Home News Greatest concerns for Marines outside of combat: tattoos

Greatest concerns for Marines outside of combat: tattoos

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Marines Ink Tattoo
Cpl. Corey M. Adams, Marine Medium TIltrotor Squadron 263 avionics technician gets a tattoo from Neal Vetrana of Holy Rollers Tattoo, April 27. The Cape Fear Tattoo and Arts Expo provided Marines with many opportunities to get tattoos at the Wilmington Convention Center. Photo by Cpl. John Suleski

Story by Cpl. Justin Glandon-Hall

When not in combat, what is the biggest concern for a United States Marine?

To find that answer, you have to look deep into the rank structure. The lance corporals, the biggest population in the Marine Corps, are usually preoccupied with skating out of working parties and calculating how soon they can go to chow without getting yelled at. The corporals are concerned with making sure the lance corporals actually do their jobs – it’s kind of like herding cats. The corporals’ other concerns involve finishing the Corporals Distance Education Course and living up to the expectation of being a noncommissioned officer (NCO). For the sergeants, they are stuck between a rock and a hard place. They still want to joke around as they did as lance corporals, but are looked at by staff NCOs as the “responsible” ones. The sergeants’ main concern is balancing the inner lance and being responsible. Now for staff NCO’s, who knows? They have their own little world of coffee and clipboards and their biggest concern is how to stay in civilian clothes all day, but that’s not why I’m writing this. I’m writing this because most of these people have something in common.

They all have one main concern to trump the rest. Tattoos.

Walk on any Marine Corps installation and you would be hard pressed to find a Marine without a tattoo or plans to get one. Most Marines, if allowed, would have full sleeve tattoos.

Marines love tattoos. It’s a part of our culture.

Currently, according to Marine Corps Order P1020.34g, Marines are not allowed to have tattoos show outside their physical training uniform (a t-shirt and shorts), because it is deemed unprofessional to have tattoos showing.

First of all, before everything else, Marines are warfighters. This is ingrained in us from the moment we step on the yellow footprints in boot camp. How does having a tattoo affect a Marine’s ability to be a warfighter? Marines had tattoos in World War II, did that stop us from our island hopping campaign? No. In the 80’s, 90’s and even early 2000’s, Marines were allowed to have full sleeve tattoos. We still did our job. We still completed the mission and we looked badass doing it. That right there is what being a Marine is all about. We have the best looking uniforms and we look like bad asses, we have rolled sleeves and we look like bad asses. Part of being a Marine is being a badass. Why can’t we look the part?

Secondly, to those who say tattoos are unprofessional, I point you toward today’s 20 and 30-year-olds.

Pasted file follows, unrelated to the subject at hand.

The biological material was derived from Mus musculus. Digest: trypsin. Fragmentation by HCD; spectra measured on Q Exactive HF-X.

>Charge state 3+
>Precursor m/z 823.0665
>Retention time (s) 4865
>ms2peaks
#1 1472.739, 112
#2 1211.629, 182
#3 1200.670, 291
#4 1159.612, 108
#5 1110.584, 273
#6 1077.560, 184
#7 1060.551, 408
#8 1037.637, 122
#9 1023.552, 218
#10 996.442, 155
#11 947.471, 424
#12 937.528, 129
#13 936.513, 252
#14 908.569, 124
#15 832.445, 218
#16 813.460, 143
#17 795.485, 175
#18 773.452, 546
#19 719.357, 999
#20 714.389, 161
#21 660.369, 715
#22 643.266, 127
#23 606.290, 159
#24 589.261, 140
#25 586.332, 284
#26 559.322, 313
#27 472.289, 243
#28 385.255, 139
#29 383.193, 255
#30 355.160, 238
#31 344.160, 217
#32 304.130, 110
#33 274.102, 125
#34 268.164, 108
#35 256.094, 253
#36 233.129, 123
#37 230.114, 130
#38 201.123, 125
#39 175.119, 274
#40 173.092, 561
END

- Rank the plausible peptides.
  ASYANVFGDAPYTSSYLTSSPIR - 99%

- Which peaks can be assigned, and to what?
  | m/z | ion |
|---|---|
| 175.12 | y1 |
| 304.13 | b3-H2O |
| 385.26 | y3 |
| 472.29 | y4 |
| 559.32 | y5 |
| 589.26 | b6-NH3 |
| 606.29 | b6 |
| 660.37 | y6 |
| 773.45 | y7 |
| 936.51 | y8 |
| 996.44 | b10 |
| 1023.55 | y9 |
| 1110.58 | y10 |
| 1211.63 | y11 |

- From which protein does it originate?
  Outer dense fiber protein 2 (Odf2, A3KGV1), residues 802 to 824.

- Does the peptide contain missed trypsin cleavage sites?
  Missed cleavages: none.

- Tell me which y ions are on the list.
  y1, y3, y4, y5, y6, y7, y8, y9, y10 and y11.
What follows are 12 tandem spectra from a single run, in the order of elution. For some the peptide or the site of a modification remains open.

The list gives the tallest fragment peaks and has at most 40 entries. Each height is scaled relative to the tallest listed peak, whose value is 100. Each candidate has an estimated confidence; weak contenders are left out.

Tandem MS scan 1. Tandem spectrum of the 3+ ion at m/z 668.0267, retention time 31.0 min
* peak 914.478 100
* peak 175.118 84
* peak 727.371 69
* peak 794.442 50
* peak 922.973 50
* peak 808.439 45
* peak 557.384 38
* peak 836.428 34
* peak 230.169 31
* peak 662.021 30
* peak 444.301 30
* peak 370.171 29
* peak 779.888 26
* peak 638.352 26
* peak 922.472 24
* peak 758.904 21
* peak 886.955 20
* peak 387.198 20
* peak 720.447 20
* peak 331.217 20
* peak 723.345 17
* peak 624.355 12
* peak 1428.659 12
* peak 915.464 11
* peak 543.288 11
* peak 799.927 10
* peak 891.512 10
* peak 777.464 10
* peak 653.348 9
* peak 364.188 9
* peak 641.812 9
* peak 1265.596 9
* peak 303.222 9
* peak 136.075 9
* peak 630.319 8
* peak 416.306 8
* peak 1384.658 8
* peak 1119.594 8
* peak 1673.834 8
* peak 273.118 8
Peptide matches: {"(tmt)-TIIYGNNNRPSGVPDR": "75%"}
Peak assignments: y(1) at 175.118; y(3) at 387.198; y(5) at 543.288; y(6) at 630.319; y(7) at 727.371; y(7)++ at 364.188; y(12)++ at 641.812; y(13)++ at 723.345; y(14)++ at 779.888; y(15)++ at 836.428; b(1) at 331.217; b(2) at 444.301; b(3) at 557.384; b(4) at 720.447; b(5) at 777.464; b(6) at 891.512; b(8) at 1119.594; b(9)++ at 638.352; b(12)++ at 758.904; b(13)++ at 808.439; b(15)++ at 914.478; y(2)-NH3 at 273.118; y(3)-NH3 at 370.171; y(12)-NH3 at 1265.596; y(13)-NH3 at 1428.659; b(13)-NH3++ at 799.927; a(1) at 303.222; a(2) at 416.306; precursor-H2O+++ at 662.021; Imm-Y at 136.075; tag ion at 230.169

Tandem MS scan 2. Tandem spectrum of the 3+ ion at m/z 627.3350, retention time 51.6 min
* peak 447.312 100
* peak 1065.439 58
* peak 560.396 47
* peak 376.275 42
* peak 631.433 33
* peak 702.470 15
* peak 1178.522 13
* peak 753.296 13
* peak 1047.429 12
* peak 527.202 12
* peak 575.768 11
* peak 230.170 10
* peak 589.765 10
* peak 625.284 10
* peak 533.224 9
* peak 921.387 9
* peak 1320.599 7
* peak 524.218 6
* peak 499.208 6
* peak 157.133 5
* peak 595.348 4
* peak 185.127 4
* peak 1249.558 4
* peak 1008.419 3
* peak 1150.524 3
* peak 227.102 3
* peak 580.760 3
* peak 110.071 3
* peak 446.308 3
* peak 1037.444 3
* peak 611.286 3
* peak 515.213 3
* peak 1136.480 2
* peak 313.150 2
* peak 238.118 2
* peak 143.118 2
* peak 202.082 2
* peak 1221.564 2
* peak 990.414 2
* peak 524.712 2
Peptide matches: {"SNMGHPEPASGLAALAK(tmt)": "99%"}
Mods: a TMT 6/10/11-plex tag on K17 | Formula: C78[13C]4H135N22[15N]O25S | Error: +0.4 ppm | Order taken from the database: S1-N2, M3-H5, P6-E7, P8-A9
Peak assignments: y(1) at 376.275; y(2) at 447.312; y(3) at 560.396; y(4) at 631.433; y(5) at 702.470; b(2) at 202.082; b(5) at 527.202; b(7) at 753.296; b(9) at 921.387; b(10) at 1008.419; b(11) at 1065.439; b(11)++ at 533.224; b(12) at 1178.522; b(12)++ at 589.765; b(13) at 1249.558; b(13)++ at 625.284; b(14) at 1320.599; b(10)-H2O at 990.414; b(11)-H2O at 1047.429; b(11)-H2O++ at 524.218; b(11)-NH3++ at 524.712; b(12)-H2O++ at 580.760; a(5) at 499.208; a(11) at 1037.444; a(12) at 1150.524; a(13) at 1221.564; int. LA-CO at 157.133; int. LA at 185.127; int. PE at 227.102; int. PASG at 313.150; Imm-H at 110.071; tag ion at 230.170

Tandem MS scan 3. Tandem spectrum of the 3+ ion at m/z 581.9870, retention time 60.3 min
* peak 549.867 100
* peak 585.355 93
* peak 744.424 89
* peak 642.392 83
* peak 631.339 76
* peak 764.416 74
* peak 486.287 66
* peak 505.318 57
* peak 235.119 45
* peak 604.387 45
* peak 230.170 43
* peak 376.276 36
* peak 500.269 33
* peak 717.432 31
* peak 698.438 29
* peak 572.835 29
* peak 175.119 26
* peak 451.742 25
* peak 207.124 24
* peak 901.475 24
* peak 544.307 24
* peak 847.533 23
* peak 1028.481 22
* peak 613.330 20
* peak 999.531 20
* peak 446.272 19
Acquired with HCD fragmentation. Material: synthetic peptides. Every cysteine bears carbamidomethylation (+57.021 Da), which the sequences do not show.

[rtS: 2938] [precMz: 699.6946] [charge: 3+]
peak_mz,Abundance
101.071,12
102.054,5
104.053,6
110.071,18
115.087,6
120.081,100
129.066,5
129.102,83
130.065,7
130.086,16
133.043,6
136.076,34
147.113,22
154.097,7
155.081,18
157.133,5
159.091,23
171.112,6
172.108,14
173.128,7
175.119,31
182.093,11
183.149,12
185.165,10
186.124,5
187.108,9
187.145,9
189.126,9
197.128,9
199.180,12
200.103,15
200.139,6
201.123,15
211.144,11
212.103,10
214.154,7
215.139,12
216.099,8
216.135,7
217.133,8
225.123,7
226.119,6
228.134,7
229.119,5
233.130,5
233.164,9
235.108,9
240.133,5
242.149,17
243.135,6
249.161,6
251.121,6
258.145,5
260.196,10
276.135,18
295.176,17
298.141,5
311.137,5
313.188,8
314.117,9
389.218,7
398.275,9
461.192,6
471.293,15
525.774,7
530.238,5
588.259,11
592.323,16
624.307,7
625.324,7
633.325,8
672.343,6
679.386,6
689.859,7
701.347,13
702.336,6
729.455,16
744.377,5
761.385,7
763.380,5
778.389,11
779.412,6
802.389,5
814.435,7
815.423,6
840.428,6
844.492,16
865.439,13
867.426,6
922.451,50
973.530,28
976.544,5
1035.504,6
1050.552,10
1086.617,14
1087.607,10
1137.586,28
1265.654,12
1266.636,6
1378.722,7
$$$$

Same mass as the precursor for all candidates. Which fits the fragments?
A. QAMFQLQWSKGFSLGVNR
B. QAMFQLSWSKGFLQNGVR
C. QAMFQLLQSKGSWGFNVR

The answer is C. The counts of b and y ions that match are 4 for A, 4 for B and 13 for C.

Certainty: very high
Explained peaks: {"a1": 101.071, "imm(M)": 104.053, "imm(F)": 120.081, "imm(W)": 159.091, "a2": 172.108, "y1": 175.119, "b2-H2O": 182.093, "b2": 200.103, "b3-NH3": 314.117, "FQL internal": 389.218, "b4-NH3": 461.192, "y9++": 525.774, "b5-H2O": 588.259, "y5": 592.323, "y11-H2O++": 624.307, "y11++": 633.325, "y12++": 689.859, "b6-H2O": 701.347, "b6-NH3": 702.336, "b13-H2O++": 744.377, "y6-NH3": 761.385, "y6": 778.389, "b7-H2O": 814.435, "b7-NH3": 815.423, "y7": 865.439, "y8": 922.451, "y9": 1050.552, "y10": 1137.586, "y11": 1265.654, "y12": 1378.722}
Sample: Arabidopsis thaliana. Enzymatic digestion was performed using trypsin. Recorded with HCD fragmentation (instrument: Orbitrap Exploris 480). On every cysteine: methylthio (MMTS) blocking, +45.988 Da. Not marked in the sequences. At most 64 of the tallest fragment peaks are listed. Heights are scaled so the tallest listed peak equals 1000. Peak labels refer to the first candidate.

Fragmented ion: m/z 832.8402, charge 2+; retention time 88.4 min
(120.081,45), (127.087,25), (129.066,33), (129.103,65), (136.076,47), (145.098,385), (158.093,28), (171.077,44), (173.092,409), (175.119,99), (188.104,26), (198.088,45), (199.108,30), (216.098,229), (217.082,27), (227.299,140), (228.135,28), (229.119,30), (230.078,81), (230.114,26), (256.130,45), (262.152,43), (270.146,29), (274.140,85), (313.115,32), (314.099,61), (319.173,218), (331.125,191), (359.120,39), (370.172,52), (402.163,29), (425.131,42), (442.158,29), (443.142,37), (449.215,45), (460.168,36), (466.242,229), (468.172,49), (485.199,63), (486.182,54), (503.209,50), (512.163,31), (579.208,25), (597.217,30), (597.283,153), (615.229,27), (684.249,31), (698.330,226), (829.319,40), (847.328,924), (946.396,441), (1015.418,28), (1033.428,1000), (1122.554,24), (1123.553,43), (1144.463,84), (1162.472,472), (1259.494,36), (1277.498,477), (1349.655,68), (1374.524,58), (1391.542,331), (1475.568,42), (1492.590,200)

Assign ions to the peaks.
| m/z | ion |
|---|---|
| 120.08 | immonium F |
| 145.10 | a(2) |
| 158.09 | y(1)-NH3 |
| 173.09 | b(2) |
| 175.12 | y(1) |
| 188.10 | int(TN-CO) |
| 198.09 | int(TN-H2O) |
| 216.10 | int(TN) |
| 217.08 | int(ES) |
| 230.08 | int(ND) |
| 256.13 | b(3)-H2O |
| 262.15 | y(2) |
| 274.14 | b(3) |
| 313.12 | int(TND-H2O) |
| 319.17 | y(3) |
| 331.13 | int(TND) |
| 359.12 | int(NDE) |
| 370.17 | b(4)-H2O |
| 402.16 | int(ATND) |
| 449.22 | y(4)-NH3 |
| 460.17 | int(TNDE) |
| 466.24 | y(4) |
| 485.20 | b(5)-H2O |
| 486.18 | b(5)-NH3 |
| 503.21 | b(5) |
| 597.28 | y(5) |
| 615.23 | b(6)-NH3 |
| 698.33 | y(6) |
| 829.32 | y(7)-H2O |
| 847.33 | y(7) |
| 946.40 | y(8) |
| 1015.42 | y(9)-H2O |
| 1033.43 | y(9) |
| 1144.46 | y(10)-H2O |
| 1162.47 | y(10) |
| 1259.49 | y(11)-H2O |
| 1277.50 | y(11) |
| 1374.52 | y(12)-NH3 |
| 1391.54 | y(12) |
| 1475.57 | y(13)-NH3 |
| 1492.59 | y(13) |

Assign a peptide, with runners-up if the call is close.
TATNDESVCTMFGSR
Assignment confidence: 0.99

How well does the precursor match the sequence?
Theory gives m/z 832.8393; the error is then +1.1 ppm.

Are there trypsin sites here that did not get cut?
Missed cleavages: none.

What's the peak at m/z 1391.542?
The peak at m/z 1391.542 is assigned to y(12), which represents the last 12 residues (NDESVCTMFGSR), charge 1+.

Tattoos are becoming increasingly accepted by today’s generation and becoming the norm. Just because our generation isn’t the commandant and sergeant major of the Marine Corps doesn’t mean we have to be stuck in the 1920’s. Look around. Times are changing. We don’t use vinyl records anymore or even DVDs. We also have this new thing called the Internet. With it, we can do things like communicate via e-mail and even … you might want to sit down for this one, video calling. Yes, video calling, crazy I know. I’ll give you a second to take that in.

The Marine Corps has adapted well to things like social media. They have the best social media team out of the entire Department of Defense. Look at Facebook and Twitter. The Marine Corps has more followers or likes than any other DoD entity except the Army, but is only behind by a marginal amount. On Instagram, the Marine Corps has 300,000 more followers than the next closest branch, the Army. The newest social media explosion is Vine, and the Marines and Air Force have roughly the same amount of followers. The other branches don’t even have accounts yet. When you take into account the fact that the Marine Corps currently has less than 200,000 active duty troops and the Army has more than double that amount, shouldn’t they have at least twice as many followers compared to the Marine Corps?

How did the Marines get the best social media team? Simple, the older leadership realized that times were changing and they might not know how to work social media to their advantage. They let the younger generation take control, with some guidance of course, but they let them introduce new concepts, like Vine, and do it their way, and it worked. I know what you’re thinking, “So you’re telling me my staff NCO’s don’t know everything?” They mean well, but sometimes getting with the times is better than locking yourself in the stone age because it’s comfortable.

The Marine Corps is now accepting women into combat roles as well as changing the physical fitness standards for women. Regardless of your opinion on these matters, the fact is the Marine Corps is changing these policies. They are changing the way Marines get promoted, requiring more training and a board of approval in order to pick up the next rank. They are changing uniforms. These are all things the Marine Corps is changing for better or for worse. The one thing on the vast majority of Marine’s minds is tattoos. Doesn’t it seem like the Marine Corps is willing to adapt with the times on almost every other policy except tattoos? Marines want change, and we’re getting it in every way, except the way we want.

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